In Bosnia and in the Balkans there are many bridges – old and new, beautiful, ancient, important, famous, great – but when you say ‘Stari Most’ (Old Bridge), there is only one bridge you can be talking about: the medieval bridge of Mostar.
Built nearly five centuries ago, the Stari Most was destroyed during the war in Bosnia and Herzegovina in 1993.
The bridge spans the Neretva river in the old town of Mostar, the city to which it gave the name. The city is the fifth-largest in the country; it is the center of the Herzegovina-Neretva Canton of the Federation of Bosnia and Herzegovina, and the unofficial capital of Herzegovina. Old Bridge is UNESCO World Heritage Site.
The Stari Most is hump-backed, 4 metres (13 ft 1 in) wide and 29 metres long, and dominates the river from a height of 24 m (78 ft 9 in). Two fortified towers protect it: the Halebija tower on the northeast and the Tara tower on the southwest, called “the bridge keepers”.
The arch of the bridge was made of local stone known as tenelija. The shape of the arch is the result of numerous irregularities produced by the deformation of the intrados (the inner line of the arch). The most accurate description would be that it is a circle of which the centre is depressed in relation to the string course.
Instead of foundations, the bridge has abutments of limestone linked to wing walls along the waterside cliffs. Measuring from the summer water level of 40.05 m (131 ft 5 in), abutments are erected to a height of 6.53 metres (21 ft 5 in), from which the arch springs to its high point. The start of the arch is emphasized by a molding 0.32 metres (1 ft 1 in) in height. The rise of the arch is 12.02 metres (39 ft 5 in).
In ancient times, building a bridge was considered as a work of great benefit, not only because it facilitated the daily lives of people, but also for its function to unite what is divided, far, different. Thus, the Pope is also called Pontifex – builder of bridges.
The Old One (as mostarci, the people of Mostar, used to call it with tenderness), had joined the east and west banks of the Neretva River for almost five centuries. It united people, religions, ethnic groups, and different worlds. Over time, it had become the main symbol of the city, the point of reference for its citizens. It was part of their cultural identity, an expression of Bosnian culture.
In 16th century, Mostar grew and became important link between interior settlements and Adriatic Sea, so in 1557, Suleiman the Magnificent realized strategic position of Mostar and ordered construction of a new, stone bridge. Order fell on Mimar Hayruddin, student of chief Ottoman architect – Mimar Sinan, under the threat of death if construction does not succeeds.
The Mostar Bridge was built in 1557 by architect Mimar Hajrudin, a disciple of Sinan, the father of classic Ottoman architecture. It was made with 456 blocks of white stone, held together by a system of anchors and dowels. Two fortified towers protect it: the Helebija tower at north-east and the Tara tower at south-west.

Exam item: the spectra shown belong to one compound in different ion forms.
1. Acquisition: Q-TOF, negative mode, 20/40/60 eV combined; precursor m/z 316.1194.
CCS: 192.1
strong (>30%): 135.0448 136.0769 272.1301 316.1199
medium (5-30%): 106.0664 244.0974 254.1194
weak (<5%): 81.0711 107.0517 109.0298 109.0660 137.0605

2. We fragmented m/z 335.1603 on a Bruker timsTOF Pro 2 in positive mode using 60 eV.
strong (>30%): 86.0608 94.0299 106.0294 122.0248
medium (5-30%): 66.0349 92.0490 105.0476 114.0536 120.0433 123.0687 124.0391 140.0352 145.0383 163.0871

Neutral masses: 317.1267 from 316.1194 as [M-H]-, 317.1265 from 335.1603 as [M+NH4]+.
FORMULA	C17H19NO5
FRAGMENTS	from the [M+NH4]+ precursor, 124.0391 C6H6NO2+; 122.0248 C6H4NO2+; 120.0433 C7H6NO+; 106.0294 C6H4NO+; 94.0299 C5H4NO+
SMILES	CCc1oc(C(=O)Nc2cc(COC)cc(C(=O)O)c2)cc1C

Upon its completion, it was the largest single-arch bridge in the world. Some technical matters related to its construction remain a mystery: how the scaffolding was erected, how the stone was transported from one bank to another, how the scaffolding could remain standing throughout the long construction period. As a result, this bridge can be classed among the greatest architectural works of its time. Construction was supervised by Karagoz Mehmet Bey, Sultan Suleyman’s son-in-law. Stories said that bridge held together metal pins and proteins from egg whites. They also said that Mimar Hayruddin, architect of the bridge prepared for his funeral on the day the construction ended and scaffolding was to be taken down.
The famous traveler Evliya Çelebi wrote in the 17th century that: „the bridge is like a rainbow arch soaring up to the skies, extending from one cliff to the other….I, a poor and miserable slave of Allah, have passed through 16 countries, but I have never seen such a high bridge. It is thrown from rock to rock as high as the sky“
That bridge stood in perfect shape for 427 years. During the War in Bosnia and Herzegovina, it was destroyed on 9 November 1993.
After the war, it was decided to reconstruct the bridge as similar as it could be done with same materials and the same tehnology. The United Nations Educational, Scientific and Cultural Organization (UNESCO), World Bank, the World Monuments Fund and “Aga Khan Trust for Culture” formed a coalition that will oversee the reconstruction of the Stari Most. The Bosnian government, Italy, the Netherlands, Turkey, Croatia and Council of Europe Development Bank provided funding. UNESCO formed an international committee of experts In October 1998, which would oversee the design and reconstruction work of the bridge. On 7 June 2001 work started by Turkish company “Er-Bu Construction Corp” that specialized in reconstruction of old Ottoman bridges with old techniques. For material was used local tenelija limestone that was used in the original bridge too. Professional divers helped and recovered original stones that left after the explosion in the river and those stones were used as material too. Reconstruction was finished on 23 July 2004.
Stari Most diving is a traditional annual competition in diving organized every year in mid summer (end of July). It is traditional for the young men of the town to leap from the bridge into the Neretva. As the Neretva is very cold, this is a very risky feat and only the most skilled and best trained divers will attempt it. The practice dates back to the time the bridge was built, but the first recorded instance of someone diving off the bridge is from 1664. In 1968 a formal diving competition was inaugurated and held every summer.